Bangor Disability Attorney

You're dealing with a disability. You might have been employed in Bangor, Maine for years and in a moment's notice you are unable to work anymore. Or maybe your disability has developed over time. In either case, you should not hesitate to speak with the Law Offices of Joe Bornstein. We are disability attorneys who fight aggressively to help people in Bangor and throughout the state obtain benefits.

When you are looking for Social Security Disability Insurance benefits, you will feel confident knowing you have a law firm that has been representing clients for more than over 45 years.

Q&A with a Bangor disability attorney

What types of disability claims do you handle?

We represent people facing disabilities that have affected their ability to work. If you've been working for a certain amount of time and have a physical or mental impairment that meets the Social Security Administration's definition, you may qualify for benefits through the government's Social Security Disability Insurance program.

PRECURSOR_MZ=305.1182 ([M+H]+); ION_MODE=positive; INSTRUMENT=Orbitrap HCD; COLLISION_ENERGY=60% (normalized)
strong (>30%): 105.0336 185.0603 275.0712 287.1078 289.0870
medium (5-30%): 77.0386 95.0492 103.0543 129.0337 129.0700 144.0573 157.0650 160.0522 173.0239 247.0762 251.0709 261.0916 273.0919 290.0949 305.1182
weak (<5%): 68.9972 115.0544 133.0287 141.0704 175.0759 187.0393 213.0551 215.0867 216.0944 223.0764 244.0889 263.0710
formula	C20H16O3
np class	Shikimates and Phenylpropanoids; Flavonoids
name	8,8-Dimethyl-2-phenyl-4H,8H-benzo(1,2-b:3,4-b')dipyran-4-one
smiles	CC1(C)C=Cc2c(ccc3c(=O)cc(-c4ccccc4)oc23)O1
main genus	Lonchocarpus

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Can you help if my claim was denied?

Yes. While you don't have to hire an attorney for a denied claim, statistics show that people with representation have a better chance of winning their cases. You may double the chance of winning in an appeal of your denied claim. That's why you shouldn't give up if you don't get the result you expected from the government. We may be able to help you win on appeal. Even if the first reconsideration of your claim is denied, we can continue to file appeals on your behalf and work to build a stronger case for your disability benefits.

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How much does your law firm charge?

We start by offering a free consultation where you can hear from us and ask questions. If you are represented by us, you won't have to pay anything up front. We take disability cases on a contingency fee basis. If we are successful in helping you obtain benefits, we will submit a fee agreement to Social Security. If the agency approves the agreement, we will receive a portion of your back pay. The agreement can be negotiated but cannot exceed $6,000 or one-quarter of your back pay (but no more than $6,000).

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